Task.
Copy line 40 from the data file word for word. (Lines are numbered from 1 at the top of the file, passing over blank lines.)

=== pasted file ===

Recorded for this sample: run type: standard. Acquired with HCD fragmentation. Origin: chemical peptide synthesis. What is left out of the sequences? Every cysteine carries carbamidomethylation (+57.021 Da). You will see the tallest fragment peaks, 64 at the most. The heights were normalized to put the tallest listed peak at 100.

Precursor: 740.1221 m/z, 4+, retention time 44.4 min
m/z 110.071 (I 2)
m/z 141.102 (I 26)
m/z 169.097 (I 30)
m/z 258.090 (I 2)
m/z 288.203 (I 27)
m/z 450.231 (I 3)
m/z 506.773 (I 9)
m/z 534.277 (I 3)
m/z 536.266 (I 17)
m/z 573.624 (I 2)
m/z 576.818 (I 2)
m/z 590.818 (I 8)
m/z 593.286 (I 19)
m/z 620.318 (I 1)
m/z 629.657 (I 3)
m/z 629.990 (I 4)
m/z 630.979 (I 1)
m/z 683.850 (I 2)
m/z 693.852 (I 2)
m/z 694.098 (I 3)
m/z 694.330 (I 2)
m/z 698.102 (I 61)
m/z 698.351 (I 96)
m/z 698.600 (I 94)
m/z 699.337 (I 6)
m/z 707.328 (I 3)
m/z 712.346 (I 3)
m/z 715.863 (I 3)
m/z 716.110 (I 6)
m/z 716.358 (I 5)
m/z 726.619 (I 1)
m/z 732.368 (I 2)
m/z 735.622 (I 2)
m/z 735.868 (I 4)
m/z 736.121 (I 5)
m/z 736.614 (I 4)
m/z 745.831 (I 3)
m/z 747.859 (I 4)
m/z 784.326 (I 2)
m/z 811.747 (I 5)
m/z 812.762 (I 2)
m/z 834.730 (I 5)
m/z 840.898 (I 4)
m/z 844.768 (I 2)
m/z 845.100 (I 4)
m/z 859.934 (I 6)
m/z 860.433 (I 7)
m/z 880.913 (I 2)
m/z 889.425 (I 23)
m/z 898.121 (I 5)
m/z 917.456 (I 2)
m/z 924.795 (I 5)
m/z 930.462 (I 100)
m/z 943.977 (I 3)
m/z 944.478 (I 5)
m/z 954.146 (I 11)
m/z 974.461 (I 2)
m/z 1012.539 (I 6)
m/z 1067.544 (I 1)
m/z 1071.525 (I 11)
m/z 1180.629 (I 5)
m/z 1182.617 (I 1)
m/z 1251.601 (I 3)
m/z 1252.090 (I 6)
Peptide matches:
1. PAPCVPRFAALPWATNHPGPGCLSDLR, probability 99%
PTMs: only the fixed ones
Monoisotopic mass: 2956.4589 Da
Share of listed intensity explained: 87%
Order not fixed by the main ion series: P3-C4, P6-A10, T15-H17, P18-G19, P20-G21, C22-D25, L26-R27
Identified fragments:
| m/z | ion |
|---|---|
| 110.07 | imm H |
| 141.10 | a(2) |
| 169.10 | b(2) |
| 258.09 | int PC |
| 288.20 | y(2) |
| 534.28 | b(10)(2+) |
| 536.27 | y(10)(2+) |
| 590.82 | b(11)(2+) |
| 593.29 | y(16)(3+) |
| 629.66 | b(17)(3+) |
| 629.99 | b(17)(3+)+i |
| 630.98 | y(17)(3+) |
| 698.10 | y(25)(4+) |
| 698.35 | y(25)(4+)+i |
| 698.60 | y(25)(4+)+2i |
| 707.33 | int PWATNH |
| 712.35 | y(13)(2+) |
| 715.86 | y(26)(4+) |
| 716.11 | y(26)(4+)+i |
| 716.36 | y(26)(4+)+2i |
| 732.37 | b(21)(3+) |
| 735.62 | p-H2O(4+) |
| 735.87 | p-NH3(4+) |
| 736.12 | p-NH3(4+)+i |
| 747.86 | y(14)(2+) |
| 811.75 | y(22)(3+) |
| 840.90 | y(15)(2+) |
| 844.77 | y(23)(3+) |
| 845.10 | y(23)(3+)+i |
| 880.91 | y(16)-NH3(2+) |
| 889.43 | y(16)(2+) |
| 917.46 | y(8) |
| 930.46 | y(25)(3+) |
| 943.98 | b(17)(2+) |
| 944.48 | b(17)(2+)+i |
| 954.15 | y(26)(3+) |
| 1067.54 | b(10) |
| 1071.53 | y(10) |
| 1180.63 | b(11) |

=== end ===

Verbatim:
m/z 747.859 (I 4)